Halloween: time for tricks and treats

SD&G – Ghosts and goblins will be scurrying from house to house tonight to mark Halloween across SD&G.

Cornwall police say they will have more officers out on community patrol tonight.

Police are also reminding motorists to be extra cautious as children may not be thinking clearly about safety as they take to the street to collect their Halloween treats.

There will be plenty of adults watching over kids tonight.

The Halloween Safety Patrols from 5 p.m. to 9 p.m. are made up of Mobile Community Watch members and city police.

They will be in vehicles identified with Mobile Community Watch signs.

Cogeco will also have its white trucks on the street for their inaugural ‘Trick or Treat’ Patrol from 5:30 p.m. to 8 p.m. and are encouraging kids and parents to come to them if they need help.

SD&G O.P.P. will also be out on the roads and are warning pranksters that some of their pranks are actually public mischief under the Criminal Code.

They are also passing along these tips for Halloween night:

Motorists

  • Watch for children darting out from between parked cars.
  • Watch for children walking on roadways, medians and curbs.
  • Enter and exit driveways and alleys carefully.
  • At twilight and later in the evening, watch for children in dark clothing.

Parents

  • Make sure that an adult or an older responsible youth will be supervising the outing for children under age 12.
  • Plan and discuss the route trick-or-treaters intend to follow. Know the names of older children’s companions.
  • Instruct your children to travel only in familiar areas and along an established route.
  • Teach your children to stop only at houses or apartment buildings that are well-lit and never to enter a stranger’s home.
  • Establish a return time.
  • Tell your youngsters not to eat any treat until they return home.
  • Review all appropriate trick-or-treat safety precautions, including pedestrian/traffic safety rules.
  • Pin a slip of paper with the child’s name; address and phone number inside a pocket in case the youngster gets separated from the group.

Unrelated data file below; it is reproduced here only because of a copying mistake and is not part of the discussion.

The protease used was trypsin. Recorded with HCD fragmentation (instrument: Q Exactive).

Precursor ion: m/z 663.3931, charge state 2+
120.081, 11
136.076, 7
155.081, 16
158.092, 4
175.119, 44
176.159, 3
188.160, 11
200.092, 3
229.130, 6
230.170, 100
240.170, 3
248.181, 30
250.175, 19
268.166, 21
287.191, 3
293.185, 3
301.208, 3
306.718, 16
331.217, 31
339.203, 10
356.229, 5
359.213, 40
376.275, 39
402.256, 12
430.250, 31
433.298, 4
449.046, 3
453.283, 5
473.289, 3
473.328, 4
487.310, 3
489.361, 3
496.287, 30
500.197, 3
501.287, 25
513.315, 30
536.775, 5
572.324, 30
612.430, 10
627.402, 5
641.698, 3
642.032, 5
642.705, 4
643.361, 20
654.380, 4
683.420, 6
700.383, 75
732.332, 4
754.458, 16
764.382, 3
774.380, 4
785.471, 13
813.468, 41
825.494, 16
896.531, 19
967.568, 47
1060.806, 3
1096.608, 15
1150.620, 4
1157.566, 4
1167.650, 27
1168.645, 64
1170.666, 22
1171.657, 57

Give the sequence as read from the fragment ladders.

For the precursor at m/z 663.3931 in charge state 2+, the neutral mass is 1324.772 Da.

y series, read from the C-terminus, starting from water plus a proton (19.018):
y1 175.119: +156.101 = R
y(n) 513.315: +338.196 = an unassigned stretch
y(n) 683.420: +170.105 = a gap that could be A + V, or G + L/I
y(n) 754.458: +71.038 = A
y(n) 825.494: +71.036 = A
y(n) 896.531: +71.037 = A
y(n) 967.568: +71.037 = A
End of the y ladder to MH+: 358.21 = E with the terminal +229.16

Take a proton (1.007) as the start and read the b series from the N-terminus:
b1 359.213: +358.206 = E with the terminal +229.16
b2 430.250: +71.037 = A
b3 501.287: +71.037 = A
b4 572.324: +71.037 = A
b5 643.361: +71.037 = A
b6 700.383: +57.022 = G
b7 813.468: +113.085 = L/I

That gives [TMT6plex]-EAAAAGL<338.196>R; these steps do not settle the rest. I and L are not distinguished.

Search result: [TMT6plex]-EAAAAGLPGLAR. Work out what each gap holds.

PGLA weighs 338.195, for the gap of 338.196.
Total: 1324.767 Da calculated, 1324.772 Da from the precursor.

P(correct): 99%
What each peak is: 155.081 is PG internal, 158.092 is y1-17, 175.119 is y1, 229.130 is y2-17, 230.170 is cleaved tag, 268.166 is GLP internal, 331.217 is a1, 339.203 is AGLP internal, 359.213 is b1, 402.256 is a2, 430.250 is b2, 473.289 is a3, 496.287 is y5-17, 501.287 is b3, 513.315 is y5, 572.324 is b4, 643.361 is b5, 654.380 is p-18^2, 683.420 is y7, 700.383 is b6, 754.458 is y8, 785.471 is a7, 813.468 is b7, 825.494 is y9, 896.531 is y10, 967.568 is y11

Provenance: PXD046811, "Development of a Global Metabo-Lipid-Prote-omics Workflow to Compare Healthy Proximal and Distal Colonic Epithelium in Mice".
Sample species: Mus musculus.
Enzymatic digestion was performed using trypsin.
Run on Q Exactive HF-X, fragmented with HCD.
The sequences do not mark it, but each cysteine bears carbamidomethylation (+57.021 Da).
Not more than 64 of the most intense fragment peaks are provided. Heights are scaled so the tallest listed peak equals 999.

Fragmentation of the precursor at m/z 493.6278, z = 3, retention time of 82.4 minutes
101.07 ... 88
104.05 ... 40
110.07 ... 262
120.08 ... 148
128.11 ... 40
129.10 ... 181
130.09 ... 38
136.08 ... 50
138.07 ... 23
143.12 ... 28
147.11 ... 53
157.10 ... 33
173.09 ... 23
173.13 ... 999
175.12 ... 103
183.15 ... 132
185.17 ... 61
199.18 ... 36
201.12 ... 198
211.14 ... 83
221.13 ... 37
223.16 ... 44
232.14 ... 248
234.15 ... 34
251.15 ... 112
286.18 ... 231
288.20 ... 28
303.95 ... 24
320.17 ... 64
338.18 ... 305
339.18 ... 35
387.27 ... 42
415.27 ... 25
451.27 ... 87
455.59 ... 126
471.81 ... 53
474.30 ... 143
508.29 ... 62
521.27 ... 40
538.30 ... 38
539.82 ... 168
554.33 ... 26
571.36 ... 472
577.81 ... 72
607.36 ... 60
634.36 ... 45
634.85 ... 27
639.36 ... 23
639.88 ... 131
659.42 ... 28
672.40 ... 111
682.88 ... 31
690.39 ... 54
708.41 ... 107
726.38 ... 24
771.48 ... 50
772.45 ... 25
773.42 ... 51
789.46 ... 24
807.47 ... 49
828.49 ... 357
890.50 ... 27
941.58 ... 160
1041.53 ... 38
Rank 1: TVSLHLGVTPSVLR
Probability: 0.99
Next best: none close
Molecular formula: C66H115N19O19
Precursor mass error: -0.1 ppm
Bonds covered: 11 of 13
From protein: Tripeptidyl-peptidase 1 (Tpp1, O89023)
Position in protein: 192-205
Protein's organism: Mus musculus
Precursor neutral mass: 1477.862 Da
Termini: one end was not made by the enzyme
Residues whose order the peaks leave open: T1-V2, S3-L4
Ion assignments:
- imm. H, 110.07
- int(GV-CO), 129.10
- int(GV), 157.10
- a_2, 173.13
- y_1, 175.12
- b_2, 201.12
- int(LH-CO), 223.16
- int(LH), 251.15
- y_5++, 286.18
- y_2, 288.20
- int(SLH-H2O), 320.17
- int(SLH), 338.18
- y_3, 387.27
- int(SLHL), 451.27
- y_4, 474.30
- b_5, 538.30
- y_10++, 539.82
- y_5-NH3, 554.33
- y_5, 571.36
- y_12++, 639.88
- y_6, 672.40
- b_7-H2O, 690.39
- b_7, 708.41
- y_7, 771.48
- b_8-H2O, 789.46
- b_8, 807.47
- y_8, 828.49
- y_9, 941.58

Costume Design

  • Only fire-retardant materials should be used for costumes.
  • Costumes should be loose so warm clothes can be worn underneath.
  • Costumes should not be so long that they are a tripping hazard. (Falls are the leading cause of unintentional injuries on Halloween.)
  • If children are allowed out after dark, outfits should be made with light colored materials. Strips of retro reflective tape should be used to make children visible.

Face Design

  • Masks can obstruct a child’s vision. Use facial make-up instead.
  • If masks are worn, they should have nose and mouth openings and large eye holes.

Accessories

  • Knives, swords and other accessories should be made from cardboard or flexible materials. Do not allow children to carry sharp objects.
  • Bags or sacks carried by youngsters should be light-coloured or trimmed with retro-reflective tape if children are allowed out after dark
  • Carrying flashlights will help children see better and be seen more clearly.

Children

  • Do not enter homes or apartments without adult supervision.
  • Walk; do not run, from house to house. Do not cross yards and lawns where unseen objects or the uneven terrain can present tripping hazards.
  • Walk on sidewalks, not in the street.
  • Walk on the left side of the road, facing traffic if there are no sidewalks.

Treats

  • Insist that treats be brought home for inspection before anything is eaten.
  • When in doubt, throw it out.

Happy Halloween from Cornwall Newswatch.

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